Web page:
a lamp having a first electrode and a second electrode spaced apart within a gas;
a secondary coil electrically connected to said first electrode and said second electrode;
a first capacitor connected in series between said first electrode and said second electrode;
a second capacitor connected in series between said secondary coil and said first electrode; and
wherein said operating frequency is approximately equal to a resonant frequency of said secondary coil and said second capacitor.
4. A gas discharge lamp assembly comprising:
a primary circuit having a frequency controller and a tank circuit, said frequency controller selectively operable at a pre-heat frequency and at an operating frequency, said primary circuit further including a means for selectively varying a resonant frequency of said tank circuit; and
a secondary circuit having a secondary coil, a gas discharge lamp, and a pre-heat capacitor, said gas discharge lamp having a first electrode and a second electrode spaced apart within a gas, said pre-heat capacitor being connected in series between said first electrode and said second electrode, said pre-heat capacitor prohibiting flow of electricity from said first electrode to said second electrode through said gas when power is supplied to said secondary circuit at said pre-heat frequency, said pre-heat capacitor permitting flow of electricity from said first electrode to said second electrode through said gas when power is applied to said secondary circuit at said operating frequency.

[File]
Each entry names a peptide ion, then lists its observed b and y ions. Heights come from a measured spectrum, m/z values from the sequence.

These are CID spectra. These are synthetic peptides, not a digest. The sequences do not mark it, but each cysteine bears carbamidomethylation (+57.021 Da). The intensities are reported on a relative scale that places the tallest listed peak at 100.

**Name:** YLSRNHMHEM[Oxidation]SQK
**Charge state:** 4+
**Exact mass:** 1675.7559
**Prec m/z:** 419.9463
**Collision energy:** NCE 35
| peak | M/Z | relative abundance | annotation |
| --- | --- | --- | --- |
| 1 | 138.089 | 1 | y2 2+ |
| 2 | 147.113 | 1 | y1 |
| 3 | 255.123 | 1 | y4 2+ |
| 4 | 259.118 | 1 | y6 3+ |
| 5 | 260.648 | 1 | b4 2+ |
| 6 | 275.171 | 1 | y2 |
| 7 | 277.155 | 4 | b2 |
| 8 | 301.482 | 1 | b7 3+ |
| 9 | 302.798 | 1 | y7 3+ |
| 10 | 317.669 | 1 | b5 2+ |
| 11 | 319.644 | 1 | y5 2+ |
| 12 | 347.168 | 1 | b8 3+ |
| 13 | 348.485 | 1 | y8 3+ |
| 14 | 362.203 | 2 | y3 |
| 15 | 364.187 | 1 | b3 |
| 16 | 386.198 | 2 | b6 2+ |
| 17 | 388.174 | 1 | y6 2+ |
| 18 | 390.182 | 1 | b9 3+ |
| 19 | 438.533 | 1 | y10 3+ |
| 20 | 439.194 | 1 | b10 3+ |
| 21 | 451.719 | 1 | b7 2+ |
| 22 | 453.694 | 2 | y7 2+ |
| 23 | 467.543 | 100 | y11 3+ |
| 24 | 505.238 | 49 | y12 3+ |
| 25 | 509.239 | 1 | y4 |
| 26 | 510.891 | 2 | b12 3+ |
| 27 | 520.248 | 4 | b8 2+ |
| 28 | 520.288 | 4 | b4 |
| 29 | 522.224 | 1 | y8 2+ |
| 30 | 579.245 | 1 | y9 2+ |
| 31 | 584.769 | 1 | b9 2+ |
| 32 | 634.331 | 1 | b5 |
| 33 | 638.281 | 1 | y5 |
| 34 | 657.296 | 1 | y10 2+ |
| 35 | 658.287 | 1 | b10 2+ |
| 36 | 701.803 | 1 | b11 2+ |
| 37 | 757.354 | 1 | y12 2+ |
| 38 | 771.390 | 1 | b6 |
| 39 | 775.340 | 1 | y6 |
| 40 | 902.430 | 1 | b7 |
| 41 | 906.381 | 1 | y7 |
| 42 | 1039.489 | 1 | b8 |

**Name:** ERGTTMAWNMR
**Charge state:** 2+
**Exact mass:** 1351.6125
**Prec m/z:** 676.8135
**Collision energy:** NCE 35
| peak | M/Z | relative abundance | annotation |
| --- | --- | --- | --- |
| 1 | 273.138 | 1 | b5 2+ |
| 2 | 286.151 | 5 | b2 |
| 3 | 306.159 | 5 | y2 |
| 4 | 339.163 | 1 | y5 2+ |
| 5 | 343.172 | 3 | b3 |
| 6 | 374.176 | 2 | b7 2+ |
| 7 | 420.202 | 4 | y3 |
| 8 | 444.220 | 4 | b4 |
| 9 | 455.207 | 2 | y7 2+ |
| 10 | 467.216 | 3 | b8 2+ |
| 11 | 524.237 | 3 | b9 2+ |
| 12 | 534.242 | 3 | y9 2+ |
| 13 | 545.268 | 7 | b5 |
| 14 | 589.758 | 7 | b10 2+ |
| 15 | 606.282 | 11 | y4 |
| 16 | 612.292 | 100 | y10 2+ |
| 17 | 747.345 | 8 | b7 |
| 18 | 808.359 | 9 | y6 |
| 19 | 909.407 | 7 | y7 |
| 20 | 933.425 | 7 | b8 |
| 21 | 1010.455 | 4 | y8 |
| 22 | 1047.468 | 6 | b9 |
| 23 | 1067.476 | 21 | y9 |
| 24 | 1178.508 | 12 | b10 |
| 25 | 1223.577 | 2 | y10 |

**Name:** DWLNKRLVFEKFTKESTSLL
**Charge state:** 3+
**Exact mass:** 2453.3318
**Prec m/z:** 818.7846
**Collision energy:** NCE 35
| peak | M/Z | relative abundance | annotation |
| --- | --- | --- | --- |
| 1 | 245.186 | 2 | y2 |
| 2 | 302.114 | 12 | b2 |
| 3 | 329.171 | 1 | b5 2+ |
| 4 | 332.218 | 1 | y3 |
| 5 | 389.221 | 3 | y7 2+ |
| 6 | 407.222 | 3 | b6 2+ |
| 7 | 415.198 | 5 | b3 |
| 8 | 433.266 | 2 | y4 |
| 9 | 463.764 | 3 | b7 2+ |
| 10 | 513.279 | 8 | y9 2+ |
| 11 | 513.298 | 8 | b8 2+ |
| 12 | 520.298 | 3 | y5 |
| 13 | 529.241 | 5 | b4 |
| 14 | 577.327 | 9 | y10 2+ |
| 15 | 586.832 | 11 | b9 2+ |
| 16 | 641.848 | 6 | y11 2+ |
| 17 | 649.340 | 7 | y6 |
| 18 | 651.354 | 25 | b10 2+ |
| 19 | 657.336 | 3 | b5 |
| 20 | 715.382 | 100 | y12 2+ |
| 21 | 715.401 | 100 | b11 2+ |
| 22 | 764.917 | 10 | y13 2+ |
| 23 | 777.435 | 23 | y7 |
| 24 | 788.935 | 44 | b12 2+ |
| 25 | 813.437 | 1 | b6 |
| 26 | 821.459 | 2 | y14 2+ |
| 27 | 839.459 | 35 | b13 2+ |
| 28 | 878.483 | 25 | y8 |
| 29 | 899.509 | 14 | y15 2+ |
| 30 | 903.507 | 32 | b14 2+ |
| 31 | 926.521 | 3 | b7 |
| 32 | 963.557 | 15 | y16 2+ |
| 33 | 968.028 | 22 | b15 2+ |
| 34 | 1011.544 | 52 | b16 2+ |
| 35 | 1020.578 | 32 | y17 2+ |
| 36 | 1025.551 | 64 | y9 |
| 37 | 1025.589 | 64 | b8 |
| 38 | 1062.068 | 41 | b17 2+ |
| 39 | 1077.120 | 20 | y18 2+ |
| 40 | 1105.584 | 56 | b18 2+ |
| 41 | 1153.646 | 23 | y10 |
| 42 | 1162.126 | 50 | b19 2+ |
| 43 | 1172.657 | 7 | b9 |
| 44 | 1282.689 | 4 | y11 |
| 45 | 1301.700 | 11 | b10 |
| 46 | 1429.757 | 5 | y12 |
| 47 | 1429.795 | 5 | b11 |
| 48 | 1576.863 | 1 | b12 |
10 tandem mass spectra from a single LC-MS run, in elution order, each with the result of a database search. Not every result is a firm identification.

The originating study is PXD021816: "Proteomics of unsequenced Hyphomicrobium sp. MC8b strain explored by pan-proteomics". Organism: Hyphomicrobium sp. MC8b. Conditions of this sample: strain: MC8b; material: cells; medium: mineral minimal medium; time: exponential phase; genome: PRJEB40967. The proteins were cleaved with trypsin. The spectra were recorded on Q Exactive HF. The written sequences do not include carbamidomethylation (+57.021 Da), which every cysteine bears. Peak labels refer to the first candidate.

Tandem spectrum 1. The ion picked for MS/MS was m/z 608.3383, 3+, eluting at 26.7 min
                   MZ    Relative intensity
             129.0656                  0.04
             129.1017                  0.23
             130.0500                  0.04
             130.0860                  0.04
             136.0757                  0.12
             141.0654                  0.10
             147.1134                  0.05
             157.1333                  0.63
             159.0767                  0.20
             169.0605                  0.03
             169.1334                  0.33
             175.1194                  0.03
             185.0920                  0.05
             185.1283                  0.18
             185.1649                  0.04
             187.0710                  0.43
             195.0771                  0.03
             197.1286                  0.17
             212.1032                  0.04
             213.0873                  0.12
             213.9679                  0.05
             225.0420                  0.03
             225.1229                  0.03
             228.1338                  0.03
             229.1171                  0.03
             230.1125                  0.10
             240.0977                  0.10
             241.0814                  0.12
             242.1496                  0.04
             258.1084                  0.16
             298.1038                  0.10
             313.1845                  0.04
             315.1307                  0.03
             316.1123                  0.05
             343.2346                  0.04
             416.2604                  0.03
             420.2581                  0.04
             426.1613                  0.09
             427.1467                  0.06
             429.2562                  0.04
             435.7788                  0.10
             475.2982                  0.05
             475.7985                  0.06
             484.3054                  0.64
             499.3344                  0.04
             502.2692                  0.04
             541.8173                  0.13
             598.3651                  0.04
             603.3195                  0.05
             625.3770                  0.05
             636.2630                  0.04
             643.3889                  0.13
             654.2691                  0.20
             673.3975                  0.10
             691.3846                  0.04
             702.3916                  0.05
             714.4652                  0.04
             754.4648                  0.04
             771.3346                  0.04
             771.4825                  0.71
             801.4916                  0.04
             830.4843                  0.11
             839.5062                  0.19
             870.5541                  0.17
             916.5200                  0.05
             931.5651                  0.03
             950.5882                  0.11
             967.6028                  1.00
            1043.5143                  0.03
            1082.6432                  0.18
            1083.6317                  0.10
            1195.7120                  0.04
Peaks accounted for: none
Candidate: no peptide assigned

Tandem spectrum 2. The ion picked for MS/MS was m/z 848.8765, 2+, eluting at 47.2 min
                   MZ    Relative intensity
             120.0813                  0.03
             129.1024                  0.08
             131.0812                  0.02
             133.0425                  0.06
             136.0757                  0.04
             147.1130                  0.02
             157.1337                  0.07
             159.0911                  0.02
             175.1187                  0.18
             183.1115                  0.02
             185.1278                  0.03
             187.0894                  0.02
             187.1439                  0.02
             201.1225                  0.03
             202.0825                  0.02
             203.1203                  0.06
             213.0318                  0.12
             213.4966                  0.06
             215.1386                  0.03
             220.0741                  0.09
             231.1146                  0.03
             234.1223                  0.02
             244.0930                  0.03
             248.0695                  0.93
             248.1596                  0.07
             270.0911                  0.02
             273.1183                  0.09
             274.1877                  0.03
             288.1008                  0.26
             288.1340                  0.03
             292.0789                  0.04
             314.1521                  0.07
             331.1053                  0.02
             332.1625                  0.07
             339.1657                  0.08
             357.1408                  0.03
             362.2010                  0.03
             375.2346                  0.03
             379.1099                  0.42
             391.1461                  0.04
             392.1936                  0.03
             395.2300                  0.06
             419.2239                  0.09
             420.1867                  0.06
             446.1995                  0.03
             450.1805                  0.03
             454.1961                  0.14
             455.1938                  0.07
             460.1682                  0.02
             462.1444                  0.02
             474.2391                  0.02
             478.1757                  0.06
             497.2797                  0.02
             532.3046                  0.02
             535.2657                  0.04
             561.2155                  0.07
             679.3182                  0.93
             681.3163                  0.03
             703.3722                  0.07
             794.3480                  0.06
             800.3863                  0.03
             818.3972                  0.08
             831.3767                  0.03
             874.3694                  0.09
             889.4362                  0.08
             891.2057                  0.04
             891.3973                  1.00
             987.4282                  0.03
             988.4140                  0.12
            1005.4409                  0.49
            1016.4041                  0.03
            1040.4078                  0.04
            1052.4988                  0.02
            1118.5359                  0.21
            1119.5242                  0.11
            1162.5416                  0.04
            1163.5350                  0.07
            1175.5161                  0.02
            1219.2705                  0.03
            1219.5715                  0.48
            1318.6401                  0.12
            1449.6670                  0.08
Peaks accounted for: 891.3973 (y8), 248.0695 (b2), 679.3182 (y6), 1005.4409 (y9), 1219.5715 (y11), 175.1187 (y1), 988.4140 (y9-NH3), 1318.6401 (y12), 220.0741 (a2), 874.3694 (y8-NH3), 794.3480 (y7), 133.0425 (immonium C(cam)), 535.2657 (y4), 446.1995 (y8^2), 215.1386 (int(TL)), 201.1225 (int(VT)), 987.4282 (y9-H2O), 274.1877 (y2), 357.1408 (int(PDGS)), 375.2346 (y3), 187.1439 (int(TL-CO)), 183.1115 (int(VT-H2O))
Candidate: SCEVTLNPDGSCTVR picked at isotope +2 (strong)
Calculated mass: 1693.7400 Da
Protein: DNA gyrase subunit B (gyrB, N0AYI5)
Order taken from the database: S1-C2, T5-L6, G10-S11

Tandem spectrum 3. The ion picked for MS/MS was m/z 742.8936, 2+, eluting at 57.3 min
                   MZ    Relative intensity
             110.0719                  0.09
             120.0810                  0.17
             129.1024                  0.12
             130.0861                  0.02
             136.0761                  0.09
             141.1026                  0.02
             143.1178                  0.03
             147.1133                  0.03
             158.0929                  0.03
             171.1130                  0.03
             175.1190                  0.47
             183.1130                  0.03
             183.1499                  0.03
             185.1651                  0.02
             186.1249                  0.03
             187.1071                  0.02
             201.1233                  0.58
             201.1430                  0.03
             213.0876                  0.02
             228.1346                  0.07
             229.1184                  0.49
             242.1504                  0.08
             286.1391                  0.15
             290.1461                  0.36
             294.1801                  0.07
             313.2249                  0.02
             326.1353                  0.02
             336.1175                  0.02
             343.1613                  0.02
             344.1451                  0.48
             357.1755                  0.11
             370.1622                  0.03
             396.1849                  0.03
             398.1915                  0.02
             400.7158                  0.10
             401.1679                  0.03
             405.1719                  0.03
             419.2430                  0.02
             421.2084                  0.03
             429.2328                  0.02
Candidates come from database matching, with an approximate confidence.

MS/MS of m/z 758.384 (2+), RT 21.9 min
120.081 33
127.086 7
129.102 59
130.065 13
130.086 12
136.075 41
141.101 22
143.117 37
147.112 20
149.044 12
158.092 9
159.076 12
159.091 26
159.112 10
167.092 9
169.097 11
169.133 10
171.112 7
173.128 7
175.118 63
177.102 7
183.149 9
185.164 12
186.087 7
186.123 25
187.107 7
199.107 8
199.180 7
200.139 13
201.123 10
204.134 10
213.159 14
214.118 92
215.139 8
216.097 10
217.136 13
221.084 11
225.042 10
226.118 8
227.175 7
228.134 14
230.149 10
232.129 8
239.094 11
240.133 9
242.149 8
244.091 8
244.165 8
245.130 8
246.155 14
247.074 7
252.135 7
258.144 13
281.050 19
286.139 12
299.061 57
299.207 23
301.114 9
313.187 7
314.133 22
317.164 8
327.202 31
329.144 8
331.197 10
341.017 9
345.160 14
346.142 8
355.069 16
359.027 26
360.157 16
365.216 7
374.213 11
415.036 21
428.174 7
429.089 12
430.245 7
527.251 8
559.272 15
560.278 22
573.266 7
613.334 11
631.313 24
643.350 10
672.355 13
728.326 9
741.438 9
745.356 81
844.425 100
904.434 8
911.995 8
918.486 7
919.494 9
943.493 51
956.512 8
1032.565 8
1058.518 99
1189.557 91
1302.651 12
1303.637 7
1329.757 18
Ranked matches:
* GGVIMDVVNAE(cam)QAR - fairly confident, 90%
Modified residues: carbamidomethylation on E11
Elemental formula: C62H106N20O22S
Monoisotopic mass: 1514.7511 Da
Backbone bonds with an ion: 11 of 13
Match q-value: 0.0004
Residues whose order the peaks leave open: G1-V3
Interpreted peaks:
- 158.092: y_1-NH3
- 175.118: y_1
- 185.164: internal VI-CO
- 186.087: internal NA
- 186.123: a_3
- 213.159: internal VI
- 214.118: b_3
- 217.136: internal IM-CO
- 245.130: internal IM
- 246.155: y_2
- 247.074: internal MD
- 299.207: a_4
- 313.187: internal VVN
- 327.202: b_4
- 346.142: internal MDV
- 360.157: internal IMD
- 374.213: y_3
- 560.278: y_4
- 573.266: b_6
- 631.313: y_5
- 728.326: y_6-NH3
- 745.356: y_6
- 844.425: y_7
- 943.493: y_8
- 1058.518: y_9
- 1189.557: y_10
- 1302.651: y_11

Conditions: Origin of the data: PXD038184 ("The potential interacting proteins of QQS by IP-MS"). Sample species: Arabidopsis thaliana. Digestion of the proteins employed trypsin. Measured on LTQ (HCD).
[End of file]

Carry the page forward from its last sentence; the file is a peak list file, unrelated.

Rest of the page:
5. The assembly of claim 4 wherein said means for varying the resonant frequency of said tank circuit includes a means for varying a capacitance of said tank circuit.
6. The assembly of claim 4 wherein said means for varying the resonant frequency of said tank circuit includes a means for varying an inductance of said tank circuit.
7. The assembly of claim 4 wherein said secondary circuit includes an operating capacitor.
8. The assembly of claim 7 wherein said operating capacitor is connected in series between said secondary coil and said first electrode.